Goals for Research and Teaching

What does the future hold? On a technical level, new machines are on the boards that will expand the capabilities of Rapid Prototyping technology into a broader range of scales and materials. Functional prototypes in materials ranging from hard steel to flexible rubbers are already possible. Can organic structures be far behind? Research on a theoretical level is currently being conducted into the next level of volumetric data storage. If a "pixel" (literally "picture element") represents the base level unit for typical 2D representations, the new unit of choice is the "voxel"--a neologism that combines the words "pixel" and "volume." Systems are envisioned that would be tied to enhanced voxel data sets that allow an operator to specify not only volumetric information, but material or physical property characteristics. Imagine, for example, a knife blade created in a rapid prototyping machine that would be able to be "custom crafted" to different specified levels of flexibility and density. More distant horizons hold out the possibility of "quantum computing" that...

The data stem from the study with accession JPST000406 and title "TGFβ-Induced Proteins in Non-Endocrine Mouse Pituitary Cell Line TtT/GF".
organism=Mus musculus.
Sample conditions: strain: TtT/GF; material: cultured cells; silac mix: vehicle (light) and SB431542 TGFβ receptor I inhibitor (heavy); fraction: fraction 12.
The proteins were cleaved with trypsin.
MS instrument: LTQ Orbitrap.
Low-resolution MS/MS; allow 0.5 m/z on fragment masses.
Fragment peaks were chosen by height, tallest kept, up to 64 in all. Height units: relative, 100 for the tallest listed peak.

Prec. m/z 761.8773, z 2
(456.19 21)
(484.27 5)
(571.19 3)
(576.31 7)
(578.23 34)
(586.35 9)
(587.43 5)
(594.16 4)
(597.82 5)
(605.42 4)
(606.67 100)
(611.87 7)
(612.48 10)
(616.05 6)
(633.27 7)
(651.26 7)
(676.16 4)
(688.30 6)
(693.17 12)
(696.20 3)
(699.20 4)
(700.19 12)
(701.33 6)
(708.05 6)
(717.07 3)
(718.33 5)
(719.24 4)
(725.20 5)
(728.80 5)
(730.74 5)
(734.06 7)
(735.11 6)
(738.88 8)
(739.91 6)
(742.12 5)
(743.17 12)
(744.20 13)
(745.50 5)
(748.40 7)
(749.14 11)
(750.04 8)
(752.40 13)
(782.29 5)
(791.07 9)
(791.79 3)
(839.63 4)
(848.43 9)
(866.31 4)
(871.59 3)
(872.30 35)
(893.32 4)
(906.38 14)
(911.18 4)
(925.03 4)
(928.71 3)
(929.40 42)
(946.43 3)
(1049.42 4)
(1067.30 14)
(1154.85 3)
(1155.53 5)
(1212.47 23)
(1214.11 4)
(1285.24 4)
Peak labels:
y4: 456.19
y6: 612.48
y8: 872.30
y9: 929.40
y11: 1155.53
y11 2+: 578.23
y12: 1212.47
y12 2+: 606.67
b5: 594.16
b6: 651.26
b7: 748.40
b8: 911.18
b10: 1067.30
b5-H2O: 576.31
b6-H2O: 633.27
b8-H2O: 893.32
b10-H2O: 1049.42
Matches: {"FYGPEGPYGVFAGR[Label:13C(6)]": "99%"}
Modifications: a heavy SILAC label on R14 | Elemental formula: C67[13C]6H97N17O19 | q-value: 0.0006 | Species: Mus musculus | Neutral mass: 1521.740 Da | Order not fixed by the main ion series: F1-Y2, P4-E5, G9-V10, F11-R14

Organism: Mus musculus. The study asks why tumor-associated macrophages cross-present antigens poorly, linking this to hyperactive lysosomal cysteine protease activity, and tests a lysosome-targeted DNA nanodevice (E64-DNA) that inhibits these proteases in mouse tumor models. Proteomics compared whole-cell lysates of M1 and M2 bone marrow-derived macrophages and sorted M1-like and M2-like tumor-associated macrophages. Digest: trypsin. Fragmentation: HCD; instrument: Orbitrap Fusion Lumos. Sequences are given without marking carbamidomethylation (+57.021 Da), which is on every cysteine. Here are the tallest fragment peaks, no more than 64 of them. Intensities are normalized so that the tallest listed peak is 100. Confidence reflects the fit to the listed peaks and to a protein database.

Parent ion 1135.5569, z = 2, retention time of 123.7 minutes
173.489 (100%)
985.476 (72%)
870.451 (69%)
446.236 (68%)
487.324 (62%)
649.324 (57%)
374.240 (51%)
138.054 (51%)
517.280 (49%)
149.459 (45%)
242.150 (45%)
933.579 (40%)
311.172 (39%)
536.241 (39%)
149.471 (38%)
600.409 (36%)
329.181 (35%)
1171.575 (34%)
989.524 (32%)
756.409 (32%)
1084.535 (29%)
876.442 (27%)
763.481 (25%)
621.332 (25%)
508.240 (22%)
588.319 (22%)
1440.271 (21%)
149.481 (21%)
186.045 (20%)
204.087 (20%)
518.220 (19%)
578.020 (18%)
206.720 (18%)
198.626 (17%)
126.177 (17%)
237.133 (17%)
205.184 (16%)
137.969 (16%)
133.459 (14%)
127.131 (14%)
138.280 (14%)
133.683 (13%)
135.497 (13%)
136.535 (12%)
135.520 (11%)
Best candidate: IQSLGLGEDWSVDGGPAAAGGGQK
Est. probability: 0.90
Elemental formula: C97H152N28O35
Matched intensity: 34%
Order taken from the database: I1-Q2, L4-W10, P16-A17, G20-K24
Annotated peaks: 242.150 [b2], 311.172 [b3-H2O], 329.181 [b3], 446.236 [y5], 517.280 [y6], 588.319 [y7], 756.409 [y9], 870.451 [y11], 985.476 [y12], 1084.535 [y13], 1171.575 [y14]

In the area of Interdisciplinary Education, I am particularly excited about an integrated approach to techniques of visualization and prototyping that could serve as a vehicle for innovative teaching and a cross-disciplinary curriculum. These technologies lend themselves readily to hands-on approaches and "active learning." Further, as all design and output is part of an ever expanding digital record, the archiving of raw data and product will provide opportunities to pursue collaborative research across disciplines and with other institutions. Ideally, a critical discussion will ensue that looks closely at the formulation and interpretation of data and physical prototypes derived from that data. The theoretical (and legal) problems associated with digital imagery, virtual reality, and simulation, and the context-dependent factors that issue from particular methodological biases need to be explored by interdisciplinary thinkers not afraid to draw from historical precedent, the "science" of fiction, and studies in the humanities ranging from ethics, pscyhology, and education.